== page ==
ETF Pioneer Jim Ross On Legacy, Lessons Learned

December 06, 2019

When asked about how he got involved with the creation of the first U.S.-listed ETF, the SPDR S&P 500 ETF Trust (SPY), Jim Ross once jokingly told me that he was just the young guy in the room there to deliver coffee; he was simply at the right place at the right time.

Luck probably had very little to do with his impressive trajectory in this business. Ross helped the American Stock Exchange develop and launch SPY, and he went on to play a major role in the growth of the ETF industry for nearly 28 years at the helm of State Street Global Advisors’ ETF business. (He was the Lifetime Achievement Award winner in 2016.)

Now, he’s ready to enjoy the fruits of his labor, and step away from an industry that has meant so much to him. Come March 2020, Jim Ross is retiring.

While at State Street, SPY was just the beginning. Other milestone accomplishments Ross can count include the Select Sector SPDRs—the most traded U.S. sector vehicles on the market today; the first physical gold ETF—and still the largest—the SPDR Gold Trust (GLD); a pioneering gender-diversity-focused ETF, the SPDR SSGA Gender Diversity Index ETF (SHE) that will forever be associated with the global phenomenon that became the “Fearless Girl.” The list goes on. You were there when the first U.S.-listed ETF “SPY” was created. You helped bring the first gold ETF “GLD” to market. When you look back at your 25-plus years in ETFs, what are you most proud of?

Jim Ross: That's a really hard question. I'm most proud of just how the product has grown to transform the way people invest. ETFs have helped deliver better outcomes for investors.

That's pretty cool to look back and say, “Yeah, 27 years ago it cost 2-5% to do this, and now we're doing it and delivering it for a few basis points.” ETFs are tried and true, well-structured, and have worked through good times and bad. Every once in a while I still hear people say, "Well, they haven't really been tested." I'm like, what other tests do you need?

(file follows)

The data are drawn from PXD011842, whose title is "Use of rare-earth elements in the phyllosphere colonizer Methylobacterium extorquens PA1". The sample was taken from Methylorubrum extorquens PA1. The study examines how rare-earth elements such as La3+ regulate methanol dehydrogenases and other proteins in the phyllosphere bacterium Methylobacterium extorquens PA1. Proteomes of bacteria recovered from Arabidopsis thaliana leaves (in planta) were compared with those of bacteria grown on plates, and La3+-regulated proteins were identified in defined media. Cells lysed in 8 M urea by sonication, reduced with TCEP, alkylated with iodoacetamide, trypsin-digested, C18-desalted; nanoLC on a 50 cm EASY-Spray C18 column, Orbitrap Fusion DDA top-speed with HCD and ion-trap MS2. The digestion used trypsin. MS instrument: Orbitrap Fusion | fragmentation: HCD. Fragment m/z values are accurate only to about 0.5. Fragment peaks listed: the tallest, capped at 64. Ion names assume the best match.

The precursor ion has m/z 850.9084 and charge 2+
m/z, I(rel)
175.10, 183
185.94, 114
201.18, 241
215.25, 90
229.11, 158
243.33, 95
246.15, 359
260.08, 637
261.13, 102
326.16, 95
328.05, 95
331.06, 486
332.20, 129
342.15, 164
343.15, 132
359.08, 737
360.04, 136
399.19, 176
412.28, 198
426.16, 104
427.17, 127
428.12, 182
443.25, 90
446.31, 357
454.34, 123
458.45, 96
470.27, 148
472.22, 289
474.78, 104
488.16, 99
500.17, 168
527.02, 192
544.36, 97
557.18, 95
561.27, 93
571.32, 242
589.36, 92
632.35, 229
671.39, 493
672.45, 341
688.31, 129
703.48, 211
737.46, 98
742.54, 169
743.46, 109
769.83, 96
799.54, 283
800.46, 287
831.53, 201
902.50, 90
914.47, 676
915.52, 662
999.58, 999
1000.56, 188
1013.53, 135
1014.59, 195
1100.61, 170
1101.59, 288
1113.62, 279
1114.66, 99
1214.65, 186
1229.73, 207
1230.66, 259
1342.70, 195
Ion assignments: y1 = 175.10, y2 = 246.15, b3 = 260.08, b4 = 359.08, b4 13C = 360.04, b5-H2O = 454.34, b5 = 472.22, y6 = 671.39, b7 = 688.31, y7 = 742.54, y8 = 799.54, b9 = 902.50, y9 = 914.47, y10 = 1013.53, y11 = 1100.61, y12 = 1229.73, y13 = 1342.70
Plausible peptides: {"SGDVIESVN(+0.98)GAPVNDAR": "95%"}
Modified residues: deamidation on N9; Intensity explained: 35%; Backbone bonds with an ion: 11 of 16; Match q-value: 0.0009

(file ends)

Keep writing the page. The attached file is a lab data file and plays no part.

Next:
I’m also really proud of the global growth. GLD had its 15th anniversary in New York a couple of weeks ago. I was recently in Hong Kong celebrating the 20th anniversary of the Tracker Fund of Hong Kong (TraHK), which is another first I worked on. ETFs are hitting milestones everywhere. We talk a lot about how ETFs democratized access, they improved index tracking, they lowered costs for investors around the globe. Is there a spot where you still see friction that needs to be addressed?

Ross: I'm not sure it's friction as much as it’s a need. As we continue to see the expansion of ETFs into what comes next—like nontransparent ETFs—we need to continue to educate. We’re looking at thousands of ETFs. We need to make sure, as an industry, we’re doing a good job educating investors on their differences. There's still a lot to be done as products evolve and grow. What’s the next big frontier for ETFs, or the next disrupter?

Ross: The real challenge is that the next disrupter's probably already out there, but you don’t know it until you get there. It could be something that we're thinking of today; it could be in adjacency to ETFs; or it could come completely out of left field.

What I can say is that we’ve seen technology continuing to evolve, and that’s been a real boost to the growth of ETFs. One of the challenges is going to be continuing to make ETFs relevant in the future, and technology innovation may play a role in that.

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